By Mario Padilla, Butterfly Pavilion Entomologist and Beekeeper
Butterfly Pavilion loves pollinators, and you should too!
Pollinators are animals that help feed the world. From the smallest fly to a large, lumbering bumble bee, pollinators are vital for food production and healthy and diverse ecosystems. By transferring pollen from flower to flower, pollinators initiate the reproductive process in plants, in agriculture and in the wild. This process gives us fruits, nuts, chocolate, coffee and even tequila! Almost one out of every three bites of food we eat is because of a pollinator. This vast importance led Butterfly Pavilion to create the Pollinator Awareness through Conservation and Education (PACE) Initiative.
The scary thing is, pollinators are in decline. From 2016-2017, beekeepers in the US have lost 33% of their colonies and native bees have not fared much better. One recent study analyzed the status of over 1,000 native bee species and found that over 50% were in decline and 25% are at risk of extinction. The cause for declines of both managed and native bee species can be summed up with the 4 Ps: parasites, pathogens, pesticides and poor nutrition. Butterfly Pavilion is aiming to curb these losses by taking a holistic approach to pollinator protection.
From local programs to work on a global scale, our work is focused around the study and monitoring of pollinators, pollinator habitat restoration, collaborative partnerships, sustainable business ventures via capacity building, and education. It is our duty to protect this vital group of animals now so they can continue to support successful ecosystems in the future.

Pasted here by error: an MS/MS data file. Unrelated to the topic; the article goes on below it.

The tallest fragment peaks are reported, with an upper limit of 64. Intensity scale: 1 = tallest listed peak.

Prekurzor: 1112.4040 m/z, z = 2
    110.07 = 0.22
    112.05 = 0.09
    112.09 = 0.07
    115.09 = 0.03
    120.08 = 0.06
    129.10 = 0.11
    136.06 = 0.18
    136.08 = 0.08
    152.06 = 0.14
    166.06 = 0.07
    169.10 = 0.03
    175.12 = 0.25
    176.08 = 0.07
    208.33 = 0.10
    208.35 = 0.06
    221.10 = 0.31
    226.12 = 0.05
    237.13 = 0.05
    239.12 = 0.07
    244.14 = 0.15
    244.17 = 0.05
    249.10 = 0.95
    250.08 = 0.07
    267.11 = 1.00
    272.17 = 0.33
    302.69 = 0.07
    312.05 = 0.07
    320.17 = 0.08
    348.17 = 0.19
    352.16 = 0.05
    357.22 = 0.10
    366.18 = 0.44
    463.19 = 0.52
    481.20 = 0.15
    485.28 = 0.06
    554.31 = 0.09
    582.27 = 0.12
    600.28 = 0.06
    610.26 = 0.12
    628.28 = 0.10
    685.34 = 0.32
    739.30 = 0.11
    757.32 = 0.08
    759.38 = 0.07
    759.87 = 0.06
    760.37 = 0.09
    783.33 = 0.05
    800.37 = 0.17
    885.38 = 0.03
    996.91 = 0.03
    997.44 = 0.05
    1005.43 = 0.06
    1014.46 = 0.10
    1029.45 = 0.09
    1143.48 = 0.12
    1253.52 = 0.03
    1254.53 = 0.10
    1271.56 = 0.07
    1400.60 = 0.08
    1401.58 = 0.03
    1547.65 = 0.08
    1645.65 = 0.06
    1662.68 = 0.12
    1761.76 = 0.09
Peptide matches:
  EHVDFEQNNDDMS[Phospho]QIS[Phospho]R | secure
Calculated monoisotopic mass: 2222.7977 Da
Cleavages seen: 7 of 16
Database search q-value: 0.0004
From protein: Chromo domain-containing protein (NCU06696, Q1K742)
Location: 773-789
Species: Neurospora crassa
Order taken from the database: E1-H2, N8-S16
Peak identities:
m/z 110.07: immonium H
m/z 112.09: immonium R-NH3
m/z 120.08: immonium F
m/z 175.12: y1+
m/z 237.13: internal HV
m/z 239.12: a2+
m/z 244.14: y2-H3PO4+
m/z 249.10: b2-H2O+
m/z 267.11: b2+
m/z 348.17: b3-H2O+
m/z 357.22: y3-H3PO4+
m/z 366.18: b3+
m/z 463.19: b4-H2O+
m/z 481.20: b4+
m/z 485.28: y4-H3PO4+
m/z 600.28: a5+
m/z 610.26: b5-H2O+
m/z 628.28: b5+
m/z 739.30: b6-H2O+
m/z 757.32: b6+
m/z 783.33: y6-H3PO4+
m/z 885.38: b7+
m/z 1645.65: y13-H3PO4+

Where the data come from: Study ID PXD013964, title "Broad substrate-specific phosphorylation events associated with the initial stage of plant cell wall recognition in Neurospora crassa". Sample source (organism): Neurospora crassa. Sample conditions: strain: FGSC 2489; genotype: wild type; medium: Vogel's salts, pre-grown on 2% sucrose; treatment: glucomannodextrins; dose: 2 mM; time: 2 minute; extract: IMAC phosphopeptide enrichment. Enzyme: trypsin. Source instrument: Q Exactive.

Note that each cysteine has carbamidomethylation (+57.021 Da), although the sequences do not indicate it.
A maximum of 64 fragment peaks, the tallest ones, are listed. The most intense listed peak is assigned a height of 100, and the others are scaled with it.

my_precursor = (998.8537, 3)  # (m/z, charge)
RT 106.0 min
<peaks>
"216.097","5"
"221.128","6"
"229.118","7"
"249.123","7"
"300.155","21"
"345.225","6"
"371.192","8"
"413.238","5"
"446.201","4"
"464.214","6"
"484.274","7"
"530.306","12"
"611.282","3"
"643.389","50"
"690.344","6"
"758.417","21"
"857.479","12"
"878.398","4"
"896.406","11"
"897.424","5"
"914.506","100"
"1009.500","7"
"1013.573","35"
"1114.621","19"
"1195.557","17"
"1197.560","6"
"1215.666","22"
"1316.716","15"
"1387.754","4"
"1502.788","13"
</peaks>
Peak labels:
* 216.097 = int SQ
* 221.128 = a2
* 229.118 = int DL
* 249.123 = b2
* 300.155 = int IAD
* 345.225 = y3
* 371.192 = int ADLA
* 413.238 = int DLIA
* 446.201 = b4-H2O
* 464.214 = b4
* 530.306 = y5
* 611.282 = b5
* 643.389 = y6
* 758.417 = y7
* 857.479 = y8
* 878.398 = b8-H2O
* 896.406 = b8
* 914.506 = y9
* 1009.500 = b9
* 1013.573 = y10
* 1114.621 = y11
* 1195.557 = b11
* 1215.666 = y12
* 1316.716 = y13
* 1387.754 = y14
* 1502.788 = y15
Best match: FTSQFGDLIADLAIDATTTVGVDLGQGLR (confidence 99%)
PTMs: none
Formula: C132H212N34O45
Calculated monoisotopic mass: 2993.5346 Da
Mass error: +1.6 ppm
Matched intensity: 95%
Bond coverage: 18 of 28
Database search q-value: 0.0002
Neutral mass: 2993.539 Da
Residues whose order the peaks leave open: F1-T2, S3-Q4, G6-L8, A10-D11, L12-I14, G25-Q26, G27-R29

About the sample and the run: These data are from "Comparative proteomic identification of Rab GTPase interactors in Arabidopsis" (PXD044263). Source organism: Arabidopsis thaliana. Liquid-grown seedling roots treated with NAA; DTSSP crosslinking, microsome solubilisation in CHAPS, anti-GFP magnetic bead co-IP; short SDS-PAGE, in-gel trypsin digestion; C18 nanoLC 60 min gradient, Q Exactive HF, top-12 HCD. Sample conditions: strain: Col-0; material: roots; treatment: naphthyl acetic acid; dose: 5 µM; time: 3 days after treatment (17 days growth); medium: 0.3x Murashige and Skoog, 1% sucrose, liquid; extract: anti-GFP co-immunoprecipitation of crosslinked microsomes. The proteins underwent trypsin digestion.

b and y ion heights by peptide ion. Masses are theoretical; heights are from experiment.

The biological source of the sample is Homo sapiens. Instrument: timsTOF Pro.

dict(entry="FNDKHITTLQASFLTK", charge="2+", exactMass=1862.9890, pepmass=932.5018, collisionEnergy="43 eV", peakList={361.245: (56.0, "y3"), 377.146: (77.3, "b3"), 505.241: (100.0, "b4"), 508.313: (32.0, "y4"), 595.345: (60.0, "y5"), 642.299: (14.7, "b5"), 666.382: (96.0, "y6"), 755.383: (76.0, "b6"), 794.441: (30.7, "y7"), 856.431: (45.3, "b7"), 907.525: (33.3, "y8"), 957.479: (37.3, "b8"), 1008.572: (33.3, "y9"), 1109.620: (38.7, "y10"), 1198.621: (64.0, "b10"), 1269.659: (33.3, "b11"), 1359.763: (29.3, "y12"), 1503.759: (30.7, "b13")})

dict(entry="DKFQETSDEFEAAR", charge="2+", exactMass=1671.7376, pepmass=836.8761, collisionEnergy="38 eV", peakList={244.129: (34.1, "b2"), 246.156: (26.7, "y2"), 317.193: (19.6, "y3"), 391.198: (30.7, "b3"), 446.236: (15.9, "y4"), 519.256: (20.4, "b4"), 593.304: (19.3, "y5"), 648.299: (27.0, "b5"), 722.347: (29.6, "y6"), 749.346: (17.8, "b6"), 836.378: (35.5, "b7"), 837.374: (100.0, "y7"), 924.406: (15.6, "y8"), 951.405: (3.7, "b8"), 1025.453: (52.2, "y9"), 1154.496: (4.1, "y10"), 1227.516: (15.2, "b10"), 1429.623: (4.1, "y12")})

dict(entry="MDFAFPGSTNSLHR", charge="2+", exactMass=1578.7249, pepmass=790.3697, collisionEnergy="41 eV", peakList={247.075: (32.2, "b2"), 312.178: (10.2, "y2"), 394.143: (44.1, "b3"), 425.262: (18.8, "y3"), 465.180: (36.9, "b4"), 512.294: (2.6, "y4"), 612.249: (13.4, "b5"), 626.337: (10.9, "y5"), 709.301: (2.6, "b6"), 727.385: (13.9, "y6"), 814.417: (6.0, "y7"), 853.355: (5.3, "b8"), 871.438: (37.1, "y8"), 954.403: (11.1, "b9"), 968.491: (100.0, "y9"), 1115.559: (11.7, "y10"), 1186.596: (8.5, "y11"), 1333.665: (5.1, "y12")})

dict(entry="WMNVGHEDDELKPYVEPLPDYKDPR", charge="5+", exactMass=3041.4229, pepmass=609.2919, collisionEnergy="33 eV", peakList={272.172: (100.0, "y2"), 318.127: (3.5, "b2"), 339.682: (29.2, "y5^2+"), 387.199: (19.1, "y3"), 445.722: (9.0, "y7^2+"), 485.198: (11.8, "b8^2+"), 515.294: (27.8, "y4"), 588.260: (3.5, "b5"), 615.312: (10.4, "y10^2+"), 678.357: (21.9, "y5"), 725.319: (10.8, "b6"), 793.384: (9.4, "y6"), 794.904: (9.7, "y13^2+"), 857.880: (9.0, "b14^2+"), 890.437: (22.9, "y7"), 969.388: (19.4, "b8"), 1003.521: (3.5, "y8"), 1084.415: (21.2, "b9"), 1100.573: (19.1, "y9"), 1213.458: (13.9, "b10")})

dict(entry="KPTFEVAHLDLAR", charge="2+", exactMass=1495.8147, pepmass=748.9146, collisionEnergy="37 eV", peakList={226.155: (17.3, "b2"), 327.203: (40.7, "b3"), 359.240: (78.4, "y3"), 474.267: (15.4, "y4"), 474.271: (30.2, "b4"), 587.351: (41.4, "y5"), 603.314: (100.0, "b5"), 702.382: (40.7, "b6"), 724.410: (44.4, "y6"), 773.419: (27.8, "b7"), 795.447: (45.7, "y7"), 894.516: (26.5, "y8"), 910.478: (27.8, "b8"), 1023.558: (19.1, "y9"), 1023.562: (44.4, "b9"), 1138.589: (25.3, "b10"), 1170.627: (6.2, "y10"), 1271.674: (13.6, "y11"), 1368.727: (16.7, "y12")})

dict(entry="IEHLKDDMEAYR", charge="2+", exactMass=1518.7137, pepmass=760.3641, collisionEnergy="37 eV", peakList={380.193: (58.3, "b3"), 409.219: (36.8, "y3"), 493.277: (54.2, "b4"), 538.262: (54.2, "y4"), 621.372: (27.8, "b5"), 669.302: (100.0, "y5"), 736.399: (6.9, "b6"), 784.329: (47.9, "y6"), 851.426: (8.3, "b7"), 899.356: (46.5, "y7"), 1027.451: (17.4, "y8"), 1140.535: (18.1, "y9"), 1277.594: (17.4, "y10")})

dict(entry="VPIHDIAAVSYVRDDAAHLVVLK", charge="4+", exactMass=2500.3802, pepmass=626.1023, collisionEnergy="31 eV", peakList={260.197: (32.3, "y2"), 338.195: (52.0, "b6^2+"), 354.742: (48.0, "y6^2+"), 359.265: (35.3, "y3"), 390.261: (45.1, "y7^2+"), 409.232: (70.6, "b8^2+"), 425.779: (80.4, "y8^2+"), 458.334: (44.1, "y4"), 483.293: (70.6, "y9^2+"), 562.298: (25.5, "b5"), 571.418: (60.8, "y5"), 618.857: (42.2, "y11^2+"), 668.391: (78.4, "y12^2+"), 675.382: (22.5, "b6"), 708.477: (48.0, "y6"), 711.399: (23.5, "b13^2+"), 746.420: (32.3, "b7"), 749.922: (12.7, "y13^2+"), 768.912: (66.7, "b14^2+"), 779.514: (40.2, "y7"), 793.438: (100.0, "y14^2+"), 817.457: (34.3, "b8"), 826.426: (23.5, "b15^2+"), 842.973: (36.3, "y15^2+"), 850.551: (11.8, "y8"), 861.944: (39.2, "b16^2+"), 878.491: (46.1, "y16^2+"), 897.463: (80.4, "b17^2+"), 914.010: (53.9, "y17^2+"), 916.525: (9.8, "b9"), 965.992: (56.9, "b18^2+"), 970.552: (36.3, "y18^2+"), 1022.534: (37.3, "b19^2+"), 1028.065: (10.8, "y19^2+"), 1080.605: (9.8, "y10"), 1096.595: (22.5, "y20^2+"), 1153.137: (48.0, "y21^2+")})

Some local projects include: the Urban Prairies Project, which aims to restore our prairies to their original beauty to support native pollinators, Colorado Butterfly Monitoring Network, which trains citizen scientists around Colorado to identify native butterfly species to impact conservation decisions, and Beekeeping Bootcamp, which trains backyard beekeepers about the wonder of honey bees and how to keep them in a sustainable, environmentally friendly way. Global projects include work in Nepal with Honey Bee Fences, which provide a sustainable income via honey to farmers while keeping elephants out of their valuable crops. Elephants hate bees (who knew?)!
One innovative way Butterfly Pavilion is making all of this work happen is through a brand new partnership with Rice’s Honey. Rice’s Honey is a leading producer of high quality, U.S. only raw and unfiltered honey headquartered in Greeley Colorado, and has a mission to promote pollinators and sustainable bee farms across the country. To fulfill that mission, Rice’s Honey donates a portion of proceeds from every bottle of its Local Hive ™ honey sold to Butterfly Pavilion’s PACE initiative, which aims to promote and protect the prosperity of pollinators worldwide.
This partnership enables Butterfly Pavilion scientists and educators to have a local, regional, and global impact on pollinator declines. This work cannot be done alone, so it is vital to partner with like-minded organizations to protect these imperiled animals.